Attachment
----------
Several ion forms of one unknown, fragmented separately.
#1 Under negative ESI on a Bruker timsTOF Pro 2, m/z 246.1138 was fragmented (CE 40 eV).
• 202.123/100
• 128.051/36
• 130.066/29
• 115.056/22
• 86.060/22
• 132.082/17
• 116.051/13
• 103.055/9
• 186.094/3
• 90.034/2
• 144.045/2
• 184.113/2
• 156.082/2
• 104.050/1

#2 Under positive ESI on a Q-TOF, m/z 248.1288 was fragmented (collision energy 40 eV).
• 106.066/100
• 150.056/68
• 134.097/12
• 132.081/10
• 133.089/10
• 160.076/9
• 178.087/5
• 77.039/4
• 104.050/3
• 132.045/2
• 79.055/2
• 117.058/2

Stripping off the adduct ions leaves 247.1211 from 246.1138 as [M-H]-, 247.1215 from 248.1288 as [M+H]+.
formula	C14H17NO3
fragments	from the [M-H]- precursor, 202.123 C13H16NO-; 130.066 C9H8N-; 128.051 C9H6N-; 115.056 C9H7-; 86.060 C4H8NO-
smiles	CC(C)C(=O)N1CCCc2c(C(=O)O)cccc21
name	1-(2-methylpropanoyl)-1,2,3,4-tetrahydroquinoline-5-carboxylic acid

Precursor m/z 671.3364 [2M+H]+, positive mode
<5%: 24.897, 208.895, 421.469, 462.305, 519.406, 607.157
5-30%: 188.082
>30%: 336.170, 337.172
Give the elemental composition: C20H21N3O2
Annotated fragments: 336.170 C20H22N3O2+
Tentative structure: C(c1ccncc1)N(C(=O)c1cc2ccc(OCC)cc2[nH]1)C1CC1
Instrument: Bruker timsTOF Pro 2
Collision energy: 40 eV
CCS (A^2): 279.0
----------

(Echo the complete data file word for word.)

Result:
Several ion forms of one unknown, fragmented separately.
#1 Under negative ESI on a Bruker timsTOF Pro 2, m/z 246.1138 was fragmented (CE 40 eV).
• 202.123/100
• 128.051/36
• 130.066/29
• 115.056/22
• 86.060/22
• 132.082/17
• 116.051/13
• 103.055/9
• 186.094/3
• 90.034/2
• 144.045/2
• 184.113/2
• 156.082/2
• 104.050/1

#2 Under positive ESI on a Q-TOF, m/z 248.1288 was fragmented (collision energy 40 eV).
• 106.066/100
• 150.056/68
• 134.097/12
• 132.081/10
• 133.089/10
• 160.076/9
• 178.087/5
• 77.039/4
• 104.050/3
• 132.045/2
• 79.055/2
• 117.058/2

Stripping off the adduct ions leaves 247.1211 from 246.1138 as [M-H]-, 247.1215 from 248.1288 as [M+H]+.
formula	C14H17NO3
fragments	from the [M-H]- precursor, 202.123 C13H16NO-; 130.066 C9H8N-; 128.051 C9H6N-; 115.056 C9H7-; 86.060 C4H8NO-
smiles	CC(C)C(=O)N1CCCc2c(C(=O)O)cccc21
name	1-(2-methylpropanoyl)-1,2,3,4-tetrahydroquinoline-5-carboxylic acid

Precursor m/z 671.3364 [2M+H]+, positive mode
<5%: 24.897, 208.895, 421.469, 462.305, 519.406, 607.157
5-30%: 188.082
>30%: 336.170, 337.172
Give the elemental composition: C20H21N3O2
Annotated fragments: 336.170 C20H22N3O2+
Tentative structure: C(c1ccncc1)N(C(=O)c1cc2ccc(OCC)cc2[nH]1)C1CC1
Instrument: Bruker timsTOF Pro 2
Collision energy: 40 eV
CCS (A^2): 279.0